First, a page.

Op-ed: Dr. Angela Davis should be welcomed and criticized
On Jan. 24, noted civil rights activist and feminist Angela Davis spoke at Graham Chapel at Washington University. She received rapturous plaudits from the majority of the audience and visibly enjoyed her appearance. Davis gave a stirring oration concerning continuing sexual violence against women and brought attention to the very real issues facing various sorts of marginalized groups among women. In the end, she answered questions from as engaged an audience as I have ever witnessed. I attempted to ask my own question, but Graham Chapel was nearly packed.
As someone who considers himself a conservative, I applaud Washington University’s granting of permission to Davis to address the student body, as they did for right-wing thinkers such as National Review writer David French and conservative author Norman Ornstein. However, I am afraid that I do have a major critique with how Davis was addressed by the event organizers. They neglected to inform the audience of a key fact about Davis’ famed career: In 1984 and in 1988, she ran as the vice presidential candidate of the United States under the banner of the Communist Party.
To be fair, Marxism and communism can have dissenting views that allow for a wide range of political beliefs. However, this was not the case at the time Davis ran, along with Communist presidential hopeful Gus Hall. Davis was photographed with such totalitarian leaders as Todor Zhivkov of Bulgaria, Erich Honecker of East Germany and Fidel Castro of Cuba. She never apologized for her commitment to the Communist Party, even as she left the party in 1991 as the government of the Soviet Union and of most other Communist countries collapsed. Perhaps Davis might have a point in her commitment to the aforementioned cause. The Communist Party was famous for its toleration of African-Americans within its formal and informal leadership, with such notable names as James Ford, Benjamin Davis (no known relation to Davis) and Henry Winston among its membership. As a noted civil rights activist, she might still see no difficulty with her former affiliation with the Communist Party. However, she would be neglecting the fact that the Communist Party saw African-Americans as too many parties in the United States always have viewed them: a voting bloc to be controlled. The brilliant African-American author Richard Wright broke with the Communist Party in 1942 (publicly in 1944) for its attempts at controlling the direction of his literary work. The Communist Party also had no interest in elevating African-Americans to the highest leadership within the United States, as the dominance of the Communist Party by white men such as William Z. Foster, Earl Browder and Gus Hall proved.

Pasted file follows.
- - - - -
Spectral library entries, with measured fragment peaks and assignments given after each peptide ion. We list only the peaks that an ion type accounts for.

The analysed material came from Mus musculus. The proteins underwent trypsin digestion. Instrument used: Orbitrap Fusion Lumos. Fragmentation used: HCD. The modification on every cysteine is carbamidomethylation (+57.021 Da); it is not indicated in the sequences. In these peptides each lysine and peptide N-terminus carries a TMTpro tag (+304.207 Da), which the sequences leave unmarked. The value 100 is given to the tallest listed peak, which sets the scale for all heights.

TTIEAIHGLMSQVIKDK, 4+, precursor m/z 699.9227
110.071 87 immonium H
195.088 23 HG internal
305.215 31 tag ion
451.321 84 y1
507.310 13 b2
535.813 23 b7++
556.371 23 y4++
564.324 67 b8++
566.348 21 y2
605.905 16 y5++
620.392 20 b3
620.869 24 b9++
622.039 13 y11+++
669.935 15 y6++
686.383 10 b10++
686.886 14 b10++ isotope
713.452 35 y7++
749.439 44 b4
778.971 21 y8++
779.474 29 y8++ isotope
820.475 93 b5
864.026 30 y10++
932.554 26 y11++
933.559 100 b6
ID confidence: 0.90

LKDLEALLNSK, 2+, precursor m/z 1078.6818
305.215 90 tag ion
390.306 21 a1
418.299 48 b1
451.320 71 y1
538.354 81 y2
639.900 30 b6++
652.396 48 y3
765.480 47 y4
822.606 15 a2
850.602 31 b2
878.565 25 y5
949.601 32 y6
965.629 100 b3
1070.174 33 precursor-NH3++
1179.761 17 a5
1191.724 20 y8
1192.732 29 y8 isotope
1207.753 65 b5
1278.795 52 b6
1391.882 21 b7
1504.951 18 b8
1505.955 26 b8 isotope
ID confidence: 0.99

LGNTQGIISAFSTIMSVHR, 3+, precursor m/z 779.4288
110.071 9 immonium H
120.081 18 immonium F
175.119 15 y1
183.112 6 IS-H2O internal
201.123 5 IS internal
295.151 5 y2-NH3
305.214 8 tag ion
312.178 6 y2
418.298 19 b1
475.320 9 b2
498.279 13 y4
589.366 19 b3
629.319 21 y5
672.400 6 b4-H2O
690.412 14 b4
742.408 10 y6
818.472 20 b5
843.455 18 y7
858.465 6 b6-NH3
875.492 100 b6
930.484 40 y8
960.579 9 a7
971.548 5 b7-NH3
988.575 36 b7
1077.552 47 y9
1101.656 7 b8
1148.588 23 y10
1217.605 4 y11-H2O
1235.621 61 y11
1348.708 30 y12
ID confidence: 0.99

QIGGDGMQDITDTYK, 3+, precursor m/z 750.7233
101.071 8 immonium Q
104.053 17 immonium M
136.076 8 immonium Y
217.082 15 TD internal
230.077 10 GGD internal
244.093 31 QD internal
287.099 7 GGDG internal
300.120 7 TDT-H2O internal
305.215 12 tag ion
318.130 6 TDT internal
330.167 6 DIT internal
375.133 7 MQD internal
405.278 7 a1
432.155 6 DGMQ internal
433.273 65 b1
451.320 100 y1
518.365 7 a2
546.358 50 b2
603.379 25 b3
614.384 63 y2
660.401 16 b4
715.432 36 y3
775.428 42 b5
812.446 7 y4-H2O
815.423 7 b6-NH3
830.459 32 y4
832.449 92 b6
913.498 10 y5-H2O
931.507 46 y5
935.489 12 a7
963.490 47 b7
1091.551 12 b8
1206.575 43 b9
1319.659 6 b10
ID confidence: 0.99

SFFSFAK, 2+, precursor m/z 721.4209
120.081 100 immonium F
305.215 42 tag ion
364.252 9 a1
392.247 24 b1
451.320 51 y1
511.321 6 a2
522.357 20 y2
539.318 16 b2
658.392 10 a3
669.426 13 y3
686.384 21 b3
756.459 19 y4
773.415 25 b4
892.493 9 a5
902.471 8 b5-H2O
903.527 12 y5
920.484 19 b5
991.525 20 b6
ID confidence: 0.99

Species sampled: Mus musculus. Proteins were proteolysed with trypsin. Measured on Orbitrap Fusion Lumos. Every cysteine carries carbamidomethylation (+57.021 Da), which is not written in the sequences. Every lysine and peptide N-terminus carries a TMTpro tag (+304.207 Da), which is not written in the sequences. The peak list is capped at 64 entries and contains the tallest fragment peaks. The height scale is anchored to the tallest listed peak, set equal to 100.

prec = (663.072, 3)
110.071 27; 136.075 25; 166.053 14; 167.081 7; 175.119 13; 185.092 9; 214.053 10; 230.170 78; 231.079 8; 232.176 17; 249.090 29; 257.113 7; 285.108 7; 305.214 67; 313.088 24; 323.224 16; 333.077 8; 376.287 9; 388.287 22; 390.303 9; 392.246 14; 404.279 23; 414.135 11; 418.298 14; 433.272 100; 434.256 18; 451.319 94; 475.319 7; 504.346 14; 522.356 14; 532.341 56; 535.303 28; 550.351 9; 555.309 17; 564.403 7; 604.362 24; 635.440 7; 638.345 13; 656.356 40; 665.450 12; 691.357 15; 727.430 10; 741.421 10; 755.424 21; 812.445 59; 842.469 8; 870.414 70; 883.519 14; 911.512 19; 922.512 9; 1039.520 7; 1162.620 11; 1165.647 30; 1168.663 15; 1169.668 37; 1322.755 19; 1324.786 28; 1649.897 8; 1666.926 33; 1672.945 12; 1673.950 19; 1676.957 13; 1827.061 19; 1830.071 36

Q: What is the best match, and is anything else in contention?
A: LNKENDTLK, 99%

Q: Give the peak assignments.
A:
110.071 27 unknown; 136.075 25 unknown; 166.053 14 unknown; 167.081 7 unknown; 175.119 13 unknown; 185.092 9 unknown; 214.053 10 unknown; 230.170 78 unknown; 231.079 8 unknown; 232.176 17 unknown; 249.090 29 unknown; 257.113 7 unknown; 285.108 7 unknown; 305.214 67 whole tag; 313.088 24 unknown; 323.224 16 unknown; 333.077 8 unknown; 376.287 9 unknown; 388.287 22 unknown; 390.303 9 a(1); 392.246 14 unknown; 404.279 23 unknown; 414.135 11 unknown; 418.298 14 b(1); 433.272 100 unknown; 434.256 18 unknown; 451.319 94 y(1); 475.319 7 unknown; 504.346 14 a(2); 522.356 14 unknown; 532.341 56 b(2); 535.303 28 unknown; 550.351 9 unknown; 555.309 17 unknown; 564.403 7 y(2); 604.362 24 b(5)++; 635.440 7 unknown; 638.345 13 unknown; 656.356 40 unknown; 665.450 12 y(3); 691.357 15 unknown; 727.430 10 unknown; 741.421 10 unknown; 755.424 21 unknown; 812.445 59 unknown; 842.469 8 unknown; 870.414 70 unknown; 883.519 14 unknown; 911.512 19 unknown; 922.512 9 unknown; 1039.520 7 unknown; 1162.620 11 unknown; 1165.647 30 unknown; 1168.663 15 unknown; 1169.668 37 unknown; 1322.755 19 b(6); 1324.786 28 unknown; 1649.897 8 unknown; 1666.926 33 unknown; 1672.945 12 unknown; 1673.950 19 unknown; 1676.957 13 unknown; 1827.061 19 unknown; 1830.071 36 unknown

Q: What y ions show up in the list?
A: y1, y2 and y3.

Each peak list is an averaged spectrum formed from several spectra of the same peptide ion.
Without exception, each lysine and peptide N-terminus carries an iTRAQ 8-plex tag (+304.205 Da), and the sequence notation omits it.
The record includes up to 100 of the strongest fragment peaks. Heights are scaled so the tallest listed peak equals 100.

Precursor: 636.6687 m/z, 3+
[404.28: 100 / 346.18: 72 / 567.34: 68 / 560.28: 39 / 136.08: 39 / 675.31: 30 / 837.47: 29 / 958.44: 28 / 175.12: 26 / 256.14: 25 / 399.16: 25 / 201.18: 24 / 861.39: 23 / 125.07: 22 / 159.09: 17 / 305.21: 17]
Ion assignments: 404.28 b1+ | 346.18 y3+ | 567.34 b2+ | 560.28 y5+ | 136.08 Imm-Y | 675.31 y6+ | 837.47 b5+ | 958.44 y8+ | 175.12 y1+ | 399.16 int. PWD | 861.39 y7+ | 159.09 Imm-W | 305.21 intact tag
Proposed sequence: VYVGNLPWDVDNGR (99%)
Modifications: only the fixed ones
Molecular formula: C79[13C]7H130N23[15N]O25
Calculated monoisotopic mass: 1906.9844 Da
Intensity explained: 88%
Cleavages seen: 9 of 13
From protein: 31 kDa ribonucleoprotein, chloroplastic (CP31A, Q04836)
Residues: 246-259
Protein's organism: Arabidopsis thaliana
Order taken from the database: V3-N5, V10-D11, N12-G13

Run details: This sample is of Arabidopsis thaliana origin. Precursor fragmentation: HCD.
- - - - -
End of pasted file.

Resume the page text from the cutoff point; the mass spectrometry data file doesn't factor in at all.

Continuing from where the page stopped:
In 1972, Czechoslovak dissident Jiri Pelikan implored Davis to speak against the Communist regime of Gustav Husak. Davis refused to help Pelikan and instead maintained her defense of the Communist Party’s goal for a one-party state. At Graham Chapel, my question for Davis would have been about whether she regretted how she had handled Pelikan’s appeal to her. How she would have answered is a strange question indeed.
By the start of 1992, Davis was without the party that allowed her an eschatological framework toward which to work. Her critique of capitalist societies would never result in the institution of a one-party state based on Marxist-Leninist principles. Thankfully for Davis, she found a new calling in her 40s as an advocate for feminist causes, as well as deciding to refocus on her civil rights work. She clearly drew inspiration from Professor Kimberle Williams Crenshaw’s seminal essay “Demarginalizing the Intersection of Race and Sex,” a work that called for a frank discussion of the identities toward which every individual belonged. Crenshaw’s work was never meant to posit an eschatological end toward which utopians might aspire, but this did not stop Davis. In her speech, Davis stated that perhaps a revolution was inevitable and even desirable, while also criticizing the very concept of a prison system. This leads to a few logical problems for Davis, as what would she replace prisons with since the Communist concept of re-education camps and of silencing dissidents is no longer publicly desirable? She therefore was forced to speak in abstract terms, without any basis in political reality, and her past oppresses her present.